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The vacant seat on the Roanoke City Council remains unfilled after the council was unable to appoint a replacement at Monday’s council meeting.
The District 3 seat has been empty since Tommy Rushton resigned after his family moved out of the district. Rushton himself was a replacement for Bronwyn Bishop, who was initially elected to the seat in 2020 election but also stepped down after she moved out of the district.
After Monday’s development the council would appear to be at a stalemate with the appointment, and now the clock is ticking on whether they will be the ones to make the decision at all.
Six citizens of District 3 spoke before the council at Monday’s meeting seeking appointment to the seat. Crystal Albright, Jacqueline Frieson, Daniel Anglin, Sonja Treadwell Nolen, Tommy Burke and Gary Pike all made their case before the council.
After everyone had spoken council member Mike Parmer made a motion to appoint Anglin, but that motion died without a second.
After Parmer’s motion council member Tammi Holley requested more time for consideration of each candidate, then made reference to “the meeting before the meeting,” an insinuation that some of the other council members had communicated with each other prior to Monday’s meeting on who the selection should be. Council member Kesa Johnston pushed back on that and denied that any such arrangement existed.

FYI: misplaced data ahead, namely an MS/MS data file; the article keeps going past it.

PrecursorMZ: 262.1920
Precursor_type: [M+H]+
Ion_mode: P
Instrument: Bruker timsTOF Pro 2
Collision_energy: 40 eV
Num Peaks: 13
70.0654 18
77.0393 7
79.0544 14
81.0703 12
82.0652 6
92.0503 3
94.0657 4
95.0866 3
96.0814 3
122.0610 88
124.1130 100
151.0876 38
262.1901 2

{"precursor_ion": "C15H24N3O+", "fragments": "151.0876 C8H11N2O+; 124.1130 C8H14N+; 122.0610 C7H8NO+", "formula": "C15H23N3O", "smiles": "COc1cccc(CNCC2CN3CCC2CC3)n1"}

Neither Holley nor Johnston – nor any of the other council members – made a motion to appoint anyone following that discussion.
According to law, the council has 60 days from the time of Rushton’s resignation to appoint a replacement. That 60 day deadline expires Friday, November 17, with the next council meeting set for Monday, Nov. 20. If they are unable to appoint anyone, the decision is sent to the office of Governor Kay Ivey, who then has 90 days to name someone to the seat. If Ivey does not make that appointment it would then go to a special election of the citizens of District 3.
The council has resisted a special election because of the cost involved. Johnston mentioned at Monday’s meeting that such an election would carry an estimated $30,000 price tag at the city’s expense, money she and other members of the council have said could be better spent elsewhere.
In an effort to come to an agreement prior to the Nov. 17 deadline, the council will have a special called meeting Tuesday, Nov. 14 at 6 p.m. at City Hall for the purpose of filling the empty seat.
The next city-wide election for the City of Roanoke will be in the fall of 2025, so nearly two years remain on the current term for the open seat.